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Obama eases sanctions on Sudan to allow computers for vote

By the CNN Wire Staff
  • The computers will be used in a key referendum in January
  • Voters in the oil-rich south will decide whether to secede from the north
  • The U.S. imposed comprehensive sanctions on Sudan in 1997

Washington (CNN) -- Days after voter registration began in Sudan, President Barack Obama loosened U.S. sanctions so that computers can be exported to the East African nation for an upcoming key election.

In a presidential memorandum Friday, Obama said it was "in the U.S. national security interest" to waive a part of the sanctions act to allow for "equipment that enables the United Nations to facilitate the referendum in Southern Sudan."

The United States imposed comprehensive economic, trade and financial sanctions against Sudan in 1997.

Eligible voters began registering Monday for the referendum in January that would allow the country's autonomous southern region -- which holds a majority of the nation's oil -- to secede from the north.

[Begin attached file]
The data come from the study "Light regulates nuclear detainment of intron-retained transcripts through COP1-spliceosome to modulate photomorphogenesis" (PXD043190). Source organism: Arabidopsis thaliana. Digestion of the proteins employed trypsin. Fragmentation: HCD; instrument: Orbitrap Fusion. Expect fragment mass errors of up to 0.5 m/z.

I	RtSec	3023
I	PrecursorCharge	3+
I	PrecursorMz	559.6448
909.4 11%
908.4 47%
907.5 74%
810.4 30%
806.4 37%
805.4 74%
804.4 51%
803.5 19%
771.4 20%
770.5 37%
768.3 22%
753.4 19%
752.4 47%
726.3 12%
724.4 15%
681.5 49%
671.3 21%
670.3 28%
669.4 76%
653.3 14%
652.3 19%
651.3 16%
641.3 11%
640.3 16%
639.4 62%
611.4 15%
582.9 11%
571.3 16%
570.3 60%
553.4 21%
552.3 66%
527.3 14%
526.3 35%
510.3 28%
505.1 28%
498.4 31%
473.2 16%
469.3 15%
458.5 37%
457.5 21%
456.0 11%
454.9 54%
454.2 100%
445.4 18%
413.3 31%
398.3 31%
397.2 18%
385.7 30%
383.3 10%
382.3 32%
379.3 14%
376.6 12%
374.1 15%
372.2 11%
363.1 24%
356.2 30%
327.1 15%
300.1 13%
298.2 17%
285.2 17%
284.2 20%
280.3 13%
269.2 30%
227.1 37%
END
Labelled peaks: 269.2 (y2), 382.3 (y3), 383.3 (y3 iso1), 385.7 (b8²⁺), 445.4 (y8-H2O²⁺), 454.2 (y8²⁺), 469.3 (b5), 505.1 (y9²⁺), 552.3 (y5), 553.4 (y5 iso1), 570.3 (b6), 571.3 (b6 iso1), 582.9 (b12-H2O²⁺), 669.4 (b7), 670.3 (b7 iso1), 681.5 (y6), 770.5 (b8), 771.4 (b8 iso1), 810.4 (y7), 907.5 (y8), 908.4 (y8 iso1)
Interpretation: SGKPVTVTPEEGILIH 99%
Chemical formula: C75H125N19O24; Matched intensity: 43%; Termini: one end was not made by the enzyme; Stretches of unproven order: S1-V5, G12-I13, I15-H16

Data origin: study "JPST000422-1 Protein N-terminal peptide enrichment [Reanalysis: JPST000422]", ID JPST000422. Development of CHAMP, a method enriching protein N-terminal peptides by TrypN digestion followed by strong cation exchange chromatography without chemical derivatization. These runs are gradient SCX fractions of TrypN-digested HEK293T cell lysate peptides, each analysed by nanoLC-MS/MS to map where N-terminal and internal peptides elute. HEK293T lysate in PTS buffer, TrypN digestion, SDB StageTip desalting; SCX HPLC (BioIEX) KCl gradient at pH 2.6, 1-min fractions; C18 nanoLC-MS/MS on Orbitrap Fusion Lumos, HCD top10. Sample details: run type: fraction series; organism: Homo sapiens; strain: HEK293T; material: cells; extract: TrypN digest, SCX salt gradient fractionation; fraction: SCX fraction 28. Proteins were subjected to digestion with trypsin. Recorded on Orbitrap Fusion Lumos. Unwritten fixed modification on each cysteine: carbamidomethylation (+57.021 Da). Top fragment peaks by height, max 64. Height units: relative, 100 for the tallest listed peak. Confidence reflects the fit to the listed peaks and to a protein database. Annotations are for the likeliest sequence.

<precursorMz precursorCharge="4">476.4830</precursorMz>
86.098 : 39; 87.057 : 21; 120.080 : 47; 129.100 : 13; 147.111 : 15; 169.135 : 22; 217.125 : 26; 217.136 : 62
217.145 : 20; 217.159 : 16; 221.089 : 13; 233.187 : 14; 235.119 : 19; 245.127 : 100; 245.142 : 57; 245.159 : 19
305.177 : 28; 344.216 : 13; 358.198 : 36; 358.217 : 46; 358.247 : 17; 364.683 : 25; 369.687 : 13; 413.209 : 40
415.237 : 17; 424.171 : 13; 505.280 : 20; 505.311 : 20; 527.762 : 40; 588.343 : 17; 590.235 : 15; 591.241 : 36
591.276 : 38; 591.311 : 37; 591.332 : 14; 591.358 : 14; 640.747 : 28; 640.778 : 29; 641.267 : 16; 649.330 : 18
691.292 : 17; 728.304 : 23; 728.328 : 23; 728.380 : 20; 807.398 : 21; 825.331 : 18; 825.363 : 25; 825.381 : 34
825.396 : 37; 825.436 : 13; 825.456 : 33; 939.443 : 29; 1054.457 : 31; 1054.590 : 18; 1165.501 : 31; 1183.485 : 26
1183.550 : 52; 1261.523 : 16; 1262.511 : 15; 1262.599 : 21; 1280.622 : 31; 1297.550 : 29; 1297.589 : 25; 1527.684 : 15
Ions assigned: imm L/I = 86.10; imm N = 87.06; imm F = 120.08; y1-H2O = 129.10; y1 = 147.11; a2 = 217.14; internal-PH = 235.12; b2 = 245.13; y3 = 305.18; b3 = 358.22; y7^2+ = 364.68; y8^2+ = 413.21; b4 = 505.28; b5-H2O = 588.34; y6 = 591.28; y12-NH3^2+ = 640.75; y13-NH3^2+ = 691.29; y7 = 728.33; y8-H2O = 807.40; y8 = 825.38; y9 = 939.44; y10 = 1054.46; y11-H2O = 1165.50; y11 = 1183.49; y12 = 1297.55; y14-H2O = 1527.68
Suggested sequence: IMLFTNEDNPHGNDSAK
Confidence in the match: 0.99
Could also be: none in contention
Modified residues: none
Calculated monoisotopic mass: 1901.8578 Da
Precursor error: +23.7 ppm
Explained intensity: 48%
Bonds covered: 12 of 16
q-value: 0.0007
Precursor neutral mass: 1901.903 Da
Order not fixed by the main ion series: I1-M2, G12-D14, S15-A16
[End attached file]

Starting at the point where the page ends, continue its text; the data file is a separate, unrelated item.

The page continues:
A United Nations panel has already arrived in Sudan to monitor the 17-day registration effort, which will take place at 3,000 sites across the country and in eight countries abroad.

The referendum, part of a 2005 peace agreement that ended a bloody two-decade conflict, is potentially a make-or-break event for the peace accord. The vote also could be a key factor as U.S. officials weigh whether to remove Sudan from its list of state sponsors of terrorism.

Earlier this month, the Obama administration told Sudanese officials that the United States would drop the country from its list of state sponsors of terrorism in mid-2011 if President Omar al-Bashir's government recognizes the results of the secession referendum.

Al-Bashir has ruled Sudan since a 1989 coup. He is wanted by the International Criminal Court for alleged war crimes in a genocide in the western Darfur region.

The Darfur conflict is separate from the north and south war, and is between government militias and ethnic rebels.

Observers fear all-out war between the Khartoum-controlled north and southern Sudan if the government is perceived to have undermined the voting or refuses to accept the result.

"The referendum on self-determination ... must take place peacefully and on time," Obama told world leaders at the United Nations in September.

"And the will of the people of southern Sudan ... must be respected regardless of the outcome."